HTTP stands for “Hyper Text Transfer Protocol” – when you add an “S” on the end, it stands for “Secure.”
The primary difference is that transfers of data from pages on this website are encrypted. In other words, when you submit information via a website form – perhaps to reach out to a company about their services or to buy something on an ecommerce site – the transfer of data is encrypted, keeping payments and customer information private & secure from online hackers or other third parties.
With this encryption, the danger of data theft is greatly reduced. It’s like locking a door with a combination lock vs. a plain old “button lock”.
Webmasters can secure their sites with an SSL (Secure Sockets Layer) certificate – these can be purchased from most reputable host providers and installed on the website’s server to give that site the security of encryption, and the peace of mind of the HTTPS designation in the URL bar up top.
Ecommerce already demands secure connections – customers transmit sensitive payment information through these sites. But even non-ecommerce sites can benefit from secure connections. First and foremost, your customers’ data will be safe – truly, really safe. Just as importantly (especially with higher-end product companies with longer customer buying cycles), it will bring those customers the peace of mind brought by secure websites.
This builds trust and adds to a company’s professional appeal, which ultimately may result in greater conversions online, which can lead to greater sales. You will start to notice the little lock pad in browsers, some may have a green bar to make it more obvious.
With the recent Heartbleed scare, more and more website owners are turning to investing in SSL Certificates and more and more customers are looking for sites that secure their information. The trend will only grow more over time as Google and other search engines start to require websites to have SSL certificates (just a speculation, we are not sure if Google will make it mandatory to be considered for rankings).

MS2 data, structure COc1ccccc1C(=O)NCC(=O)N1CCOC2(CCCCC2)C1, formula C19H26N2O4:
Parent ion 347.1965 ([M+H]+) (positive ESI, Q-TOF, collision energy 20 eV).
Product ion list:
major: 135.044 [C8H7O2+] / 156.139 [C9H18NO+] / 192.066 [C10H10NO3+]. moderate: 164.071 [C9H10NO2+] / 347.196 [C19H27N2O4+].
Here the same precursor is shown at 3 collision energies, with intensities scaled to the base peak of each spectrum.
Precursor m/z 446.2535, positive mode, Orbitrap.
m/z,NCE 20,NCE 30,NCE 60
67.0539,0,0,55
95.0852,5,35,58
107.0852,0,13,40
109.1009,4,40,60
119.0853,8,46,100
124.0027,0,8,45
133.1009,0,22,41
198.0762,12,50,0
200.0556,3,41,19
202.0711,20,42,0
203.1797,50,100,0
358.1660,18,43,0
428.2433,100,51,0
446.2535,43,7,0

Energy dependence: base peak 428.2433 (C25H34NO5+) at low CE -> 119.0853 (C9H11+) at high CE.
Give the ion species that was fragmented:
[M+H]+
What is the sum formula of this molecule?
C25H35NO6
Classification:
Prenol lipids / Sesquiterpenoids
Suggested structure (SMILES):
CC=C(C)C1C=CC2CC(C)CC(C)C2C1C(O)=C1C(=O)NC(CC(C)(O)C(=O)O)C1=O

There are a lot of things that users want to keep private other than credit cards and social securities, so by having your webmaster implement an SSL will only protect your customers data, giving everyone peace of mind that their data is secure.
Yes. Google has officially declared HTTPS encryption to be a positive ranking factor.
It’s a lightweight ranking factor, though – it will not make or break an entire SEO campaign on its own. It’s just a drop in a bucket full of hundreds of ranking factors.
So, then, if it’s lightweight, is it really worth the cost?
We believe that positive SEO effects, in conjunction with building trust with customers, is worth the cost of an SSL certificate. (You can get one for a single domain for less than $100 per year.)
We can only speculate what’s down the line (no crystal balls here), but historically, one thing is consistent: Google always changes. There are hundreds of algorithmic changes every year – more than one per day on average – and this recent announcement is just one of those changes. They’ve been saying for years that webmasters ought to provide SSL certificates for their sites, because it provides a safer (and therefore preferable) user experience. Since Google’s mission is to guide its users to the most preferable user experience, it’s no surprise that HTTPS sites now receive some preferential rankings in search results.
Google’s logic might be: if a customer wants to buy a product or reach out to a company using a web form, they are only trying to reach someone at the company – not the masses. If a webmaster knowingly does not secure that form, it is knowingly putting customers’ information at risk, allowing access to potentially confidential information. If you don’t care about your customers’ privacy, why should a search engine (that cares about user experience) rank your website higher than other, more secure websites?
Buying the SSL certificate is pretty straight forward. There is some work ahead to install your SSL correct so we recommend you follow Google’s best practices.
For switching to a secure server, there are basically four steps:
NOTE – There are 3 types of SSL Certificates that you need to choose from: Single site, Multi-site, and Wildcard. Make sure you select the one best for your business.
This sounds simple enough, but beware: if you do it wrong, it could hurt your current rankings and, if not redirected properly, could create dead pages. We encourage business owners to use a professional. Moz has created a very useful checklist for those planning to switch over to HTTPS and want to preserve their rankings. We urge all business owners to talk to their webmasters about getting their sites secured. If you don’t have a webmaster for this sort of thing, we may be able to help out. Give us a call (818-865-1267) or shoot us an email.
We’d be glad to help you buy, install and implement your SSL and make your website safe and secure while instilling confidence in your customers to continue to browse your website as this becomes a standard over time.